The book starts off with a horrifying scene of the Amazons being subjugated and treated like animals, locked away in cages. This scene really shows you the brutality of the “World of Man” through the eyes of Hippolyta, who is first seen on a chain-leash, held by Hercules. She prays for strength and ultimately, she uses the chains that once bound her to free herself from the oppression of men. It’s a fantastic opening, but it’s very provocative and to some, might find offensive. Morrison is smart in his approach, and wouldn’t put a scene like this in the book unless it meant something to the overall narrative. Which it does. Hippolyta is seen as a loving mother to Diana, yet she resents change. Resents man’s world even though she keeps an eye on it through a magic mirror.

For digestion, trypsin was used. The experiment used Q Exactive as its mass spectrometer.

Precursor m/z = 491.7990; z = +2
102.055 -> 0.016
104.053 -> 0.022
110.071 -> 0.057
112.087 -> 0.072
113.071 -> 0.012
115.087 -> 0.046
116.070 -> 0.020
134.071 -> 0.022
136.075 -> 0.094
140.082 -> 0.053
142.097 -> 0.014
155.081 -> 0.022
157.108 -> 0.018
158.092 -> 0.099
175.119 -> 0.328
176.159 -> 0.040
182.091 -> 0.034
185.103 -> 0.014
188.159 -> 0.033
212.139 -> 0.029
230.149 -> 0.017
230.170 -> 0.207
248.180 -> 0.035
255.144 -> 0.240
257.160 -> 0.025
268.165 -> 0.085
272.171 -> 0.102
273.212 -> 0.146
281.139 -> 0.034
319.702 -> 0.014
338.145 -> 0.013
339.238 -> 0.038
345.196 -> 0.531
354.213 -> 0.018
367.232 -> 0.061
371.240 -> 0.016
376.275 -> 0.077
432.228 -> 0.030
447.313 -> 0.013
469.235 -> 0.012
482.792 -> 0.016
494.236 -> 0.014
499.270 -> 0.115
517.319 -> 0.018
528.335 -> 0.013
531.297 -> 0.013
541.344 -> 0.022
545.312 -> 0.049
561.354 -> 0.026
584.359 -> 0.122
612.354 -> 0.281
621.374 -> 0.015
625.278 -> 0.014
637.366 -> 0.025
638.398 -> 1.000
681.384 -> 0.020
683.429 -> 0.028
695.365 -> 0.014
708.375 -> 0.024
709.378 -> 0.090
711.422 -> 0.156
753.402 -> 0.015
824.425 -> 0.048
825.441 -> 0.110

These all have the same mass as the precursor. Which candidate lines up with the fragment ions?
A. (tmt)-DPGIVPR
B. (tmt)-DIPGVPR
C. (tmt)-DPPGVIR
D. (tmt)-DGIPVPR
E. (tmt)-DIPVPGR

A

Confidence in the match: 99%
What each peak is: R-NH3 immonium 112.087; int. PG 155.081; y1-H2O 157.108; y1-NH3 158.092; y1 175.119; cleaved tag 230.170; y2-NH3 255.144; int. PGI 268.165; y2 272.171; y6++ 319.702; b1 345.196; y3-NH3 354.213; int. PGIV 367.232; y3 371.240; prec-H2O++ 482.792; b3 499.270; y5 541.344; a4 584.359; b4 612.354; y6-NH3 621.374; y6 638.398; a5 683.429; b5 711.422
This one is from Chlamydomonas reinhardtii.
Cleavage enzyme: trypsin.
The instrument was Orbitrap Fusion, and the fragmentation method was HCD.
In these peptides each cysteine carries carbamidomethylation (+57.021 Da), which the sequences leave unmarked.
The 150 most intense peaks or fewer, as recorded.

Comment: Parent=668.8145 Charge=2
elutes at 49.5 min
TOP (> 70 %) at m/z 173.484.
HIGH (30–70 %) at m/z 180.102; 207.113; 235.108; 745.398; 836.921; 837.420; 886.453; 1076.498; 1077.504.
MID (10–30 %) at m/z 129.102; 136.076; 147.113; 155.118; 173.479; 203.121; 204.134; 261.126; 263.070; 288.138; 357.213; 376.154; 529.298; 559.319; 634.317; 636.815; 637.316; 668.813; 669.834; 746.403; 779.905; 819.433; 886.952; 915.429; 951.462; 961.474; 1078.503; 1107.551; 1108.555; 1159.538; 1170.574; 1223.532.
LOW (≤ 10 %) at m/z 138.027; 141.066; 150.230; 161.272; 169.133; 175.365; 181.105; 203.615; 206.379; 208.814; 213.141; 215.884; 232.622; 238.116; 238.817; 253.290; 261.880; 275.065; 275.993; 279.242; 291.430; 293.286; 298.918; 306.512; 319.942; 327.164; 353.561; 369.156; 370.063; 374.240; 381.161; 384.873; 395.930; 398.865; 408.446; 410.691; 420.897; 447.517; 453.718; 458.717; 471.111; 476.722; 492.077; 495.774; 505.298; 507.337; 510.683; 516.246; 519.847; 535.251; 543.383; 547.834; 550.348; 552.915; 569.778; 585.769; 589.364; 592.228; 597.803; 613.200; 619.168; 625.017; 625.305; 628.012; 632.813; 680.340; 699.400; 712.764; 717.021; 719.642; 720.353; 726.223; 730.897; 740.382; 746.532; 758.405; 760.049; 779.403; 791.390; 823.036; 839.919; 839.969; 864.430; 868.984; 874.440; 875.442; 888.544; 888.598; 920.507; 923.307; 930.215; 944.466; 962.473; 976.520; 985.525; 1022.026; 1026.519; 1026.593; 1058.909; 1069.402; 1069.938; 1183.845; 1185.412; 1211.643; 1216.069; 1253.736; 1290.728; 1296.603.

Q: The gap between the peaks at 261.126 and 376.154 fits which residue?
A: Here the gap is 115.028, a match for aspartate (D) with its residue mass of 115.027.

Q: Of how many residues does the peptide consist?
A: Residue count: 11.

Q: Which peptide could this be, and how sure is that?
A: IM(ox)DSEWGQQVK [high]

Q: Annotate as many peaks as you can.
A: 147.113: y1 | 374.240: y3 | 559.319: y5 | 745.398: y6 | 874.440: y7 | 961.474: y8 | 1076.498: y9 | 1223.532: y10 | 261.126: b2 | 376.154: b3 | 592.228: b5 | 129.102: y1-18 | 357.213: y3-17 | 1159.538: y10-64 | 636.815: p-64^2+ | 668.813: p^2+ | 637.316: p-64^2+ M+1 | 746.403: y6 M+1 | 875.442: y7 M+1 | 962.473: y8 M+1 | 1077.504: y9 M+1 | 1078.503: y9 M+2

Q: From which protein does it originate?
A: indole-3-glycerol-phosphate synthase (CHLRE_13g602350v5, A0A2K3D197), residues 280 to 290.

With Morrison’s take on Wonder Woman’s origin, he returned to her roots by utilizing some of the themes presented by her creator, William Moulton Marston, who emphasized bondage as a part of her story. Granted, she often found herself tied up in those earlier tales and while she’s not a damsel in distress in this book, the theme of bondage is still a predominant one. Instead, in this Paradise Island, domination and submission are a natural part of their culture, in fact giving oneself up in an act of submissions is seen almost as honorable. There are many things about this book that some life-long Wonder Woman fans might not be expecting or maybe might not like. Oh I’m going to say SPOILERS here….Wonder Woman’s origin has been changed, so she is no longer made of clay and brought to life. Instead, she is the daughter of Hippolyta and Hercules. I don’t want to give away too much but it’s such a fascinating take on the character that explains what really drives this version of Diana. I’ll admit I’m not a huge Wonder Woman fan, so perhaps I was able to accept it more than others, but I found it completely intriguing.